Vinyl & Verses' Hard-Won Birthday

It's Not A Fairy Tale Of Success, But It's A Success Just The Same

Marisa Demarco
4 min read
NobleFlux One DJs while Alberto Rosales breakdances at Burt’s Tiki Lounge’s regular Wednesday hip-hop night. (Xavier Mascareñas)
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Four years ago, local hip-hop was hard to find. Clubs wouldn’t book it. The few crews that existed hadn’t yet coalesced into a sturdy scene. "There was no sign of hip-hop anywhere," says Phillip Torres. He wanted to perform, to see his friends on stage and to get paid.

The fourth anniversary show of Vinyl & Verses on Independence Day marks a hard-fought victory for Torres and the hip-hop community.

Vinyl & Verses got its start in Sauce’s Liquid Lounge as an MC battle. Though there weren’t many organized performances, the night blew up. A large, aggressive crowd and graffiti in the bathrooms shut the party down after a handful of months.

Torres, aka Flux, took his show to Burt’s, a bar entrenched in local rock. And though a fairy tale ending would go something like, "The hip-hop night was immediately embraced and became even more well-attended than before," of course that’s not what happened.

"It was dead," says Torres. "We struggled for about six months." After all that down-time, after scraping through and paying dues, turnout became … mediocre. "I was just trying to figure out what to do," he says. Torres booked more DJs and started calling in more local talent.

In the meantime, a lot of the performers doing MC battles and freestyling formed groups. It was only through the grace of Burt’s owner Kim Wong that Vinyl & Verses stuck out its rough year to become the Wednesday night draw that it is. Today, Torres estimates you’ll find about 100 people at any given V&V. On really good nights, a capacity crowd floods in. Once in a while, a line will form outside.

The hip-hop scene in Albuquerque has grown considerably over the past few years, due in large part to the regular, weekly outlet. "That really inspired people and also helped them build on their skills, whether it be DJing, MCing or breakdancing," Torres says. "They’re really pushing themselves. People are watching and listening." That’s not to say the V&V crowd is necessarily forgiving. "It’s a critical audience. You’ll know when you’re not doing well." Lesser performances spark crowd apathy. People will go to the bar and conversations grow louder than the music, Torres says.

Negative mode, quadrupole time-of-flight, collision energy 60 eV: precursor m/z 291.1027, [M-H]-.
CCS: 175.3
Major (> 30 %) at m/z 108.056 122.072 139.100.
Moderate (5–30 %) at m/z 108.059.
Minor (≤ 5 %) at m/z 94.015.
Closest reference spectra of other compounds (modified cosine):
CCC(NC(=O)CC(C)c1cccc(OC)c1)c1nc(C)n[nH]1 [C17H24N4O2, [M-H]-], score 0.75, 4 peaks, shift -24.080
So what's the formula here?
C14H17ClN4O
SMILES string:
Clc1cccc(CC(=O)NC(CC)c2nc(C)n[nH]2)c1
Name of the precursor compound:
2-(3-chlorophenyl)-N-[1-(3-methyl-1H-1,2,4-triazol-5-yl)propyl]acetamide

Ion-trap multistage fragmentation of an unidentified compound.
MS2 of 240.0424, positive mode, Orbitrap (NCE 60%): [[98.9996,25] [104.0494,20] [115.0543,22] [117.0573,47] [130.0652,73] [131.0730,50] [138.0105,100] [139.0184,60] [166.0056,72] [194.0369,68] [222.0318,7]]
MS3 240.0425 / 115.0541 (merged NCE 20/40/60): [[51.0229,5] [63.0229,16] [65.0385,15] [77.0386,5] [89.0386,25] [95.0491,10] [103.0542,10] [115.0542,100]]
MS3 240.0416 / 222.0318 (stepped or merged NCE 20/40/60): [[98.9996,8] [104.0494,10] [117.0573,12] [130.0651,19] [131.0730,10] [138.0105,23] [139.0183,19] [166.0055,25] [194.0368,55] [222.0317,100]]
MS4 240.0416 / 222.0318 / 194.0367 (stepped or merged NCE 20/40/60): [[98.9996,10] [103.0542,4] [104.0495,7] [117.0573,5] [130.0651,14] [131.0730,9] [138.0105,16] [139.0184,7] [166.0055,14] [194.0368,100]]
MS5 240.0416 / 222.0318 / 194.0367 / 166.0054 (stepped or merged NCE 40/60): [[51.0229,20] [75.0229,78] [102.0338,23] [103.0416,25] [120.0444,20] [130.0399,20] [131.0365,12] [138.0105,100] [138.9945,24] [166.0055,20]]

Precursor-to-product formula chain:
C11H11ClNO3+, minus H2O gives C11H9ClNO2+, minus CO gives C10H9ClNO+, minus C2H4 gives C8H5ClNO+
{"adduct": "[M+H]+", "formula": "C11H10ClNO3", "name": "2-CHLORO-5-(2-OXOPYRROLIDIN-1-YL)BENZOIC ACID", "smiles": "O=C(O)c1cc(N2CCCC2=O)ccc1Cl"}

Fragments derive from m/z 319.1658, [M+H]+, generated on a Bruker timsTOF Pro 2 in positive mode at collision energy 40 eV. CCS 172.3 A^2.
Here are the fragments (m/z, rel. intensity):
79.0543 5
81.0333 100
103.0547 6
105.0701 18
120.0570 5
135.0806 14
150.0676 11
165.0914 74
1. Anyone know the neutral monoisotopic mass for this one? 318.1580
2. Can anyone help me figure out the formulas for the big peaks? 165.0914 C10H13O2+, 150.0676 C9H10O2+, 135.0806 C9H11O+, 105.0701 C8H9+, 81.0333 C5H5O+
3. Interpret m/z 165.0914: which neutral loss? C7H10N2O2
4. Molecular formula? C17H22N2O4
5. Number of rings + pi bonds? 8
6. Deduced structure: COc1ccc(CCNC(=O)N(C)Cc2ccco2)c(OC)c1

There were times when Torres wanted to quit. "I was by myself, promoting and booking and dealing with different attitudes. I’m glad I stuck with it." Over time, lots of people have gotten involved and begun helping out. Other artists have a vested interest in seeing the night grow. The format has changed, too. "We’ve been through that whole trial-and-error period. We’ve seen what didn’t work—open mics, weekly battles, late at night a whole bunch of drunkards getting involved." V&V opens up with DJing, then local groups perform. The crowd really likes dancing. Resident DJ Shakedown has a great collection that facilitates the booty-shaking.

Performers without enough of a draw to perform at the Launchpad or Sunshine are able to hit up Vinyl & Verses for a show, too. Even performers from the Def Jux label or Fat Beats have found a guaranteed audience and a home on Burt’s accommodating stage. “It’s turned into this essential crowd that everybody would love to have. They love hip-hop music. It’s a Wednesday night. It’s a hump night. But people come out, even if they have to work the next day."

Sometimes Torres feels stagnant. But something or someone always brings him back in. Everyone has ideas about what Wednesdays could become. He’s kicking around the idea of hip-hop karaoke for 30 minutes at the beginning of the night or a dub/reggae hour from 9 to 10 p.m. After the birth of his daughter last month, Torres finds it difficult to break away and head out to the shows. He gets calls from the sound man or from friends helping him run the night. He doesn’t have to explain anything to his girlfriend. "She knows I have to make the night perfect," he says. "If I have to be there, I’ll be there."

Help V&V turn four at Burt's Tiki Lounge on Wednesday, July 4, with long-time supporters like: Cheops, 2bers, Durt E Sol, Kiddo Lumpz, Manchromatic, Mantis Fist, NTOX, OHM, SaintSinnerSuns, Shake, Speed and Zoology. Free. 21+. Go to for more info.

Tyrone "Wezzy" Hicks breaks at Vinyl & Verses.

Xavier Mascareñas

Alberto Rosales does a stall.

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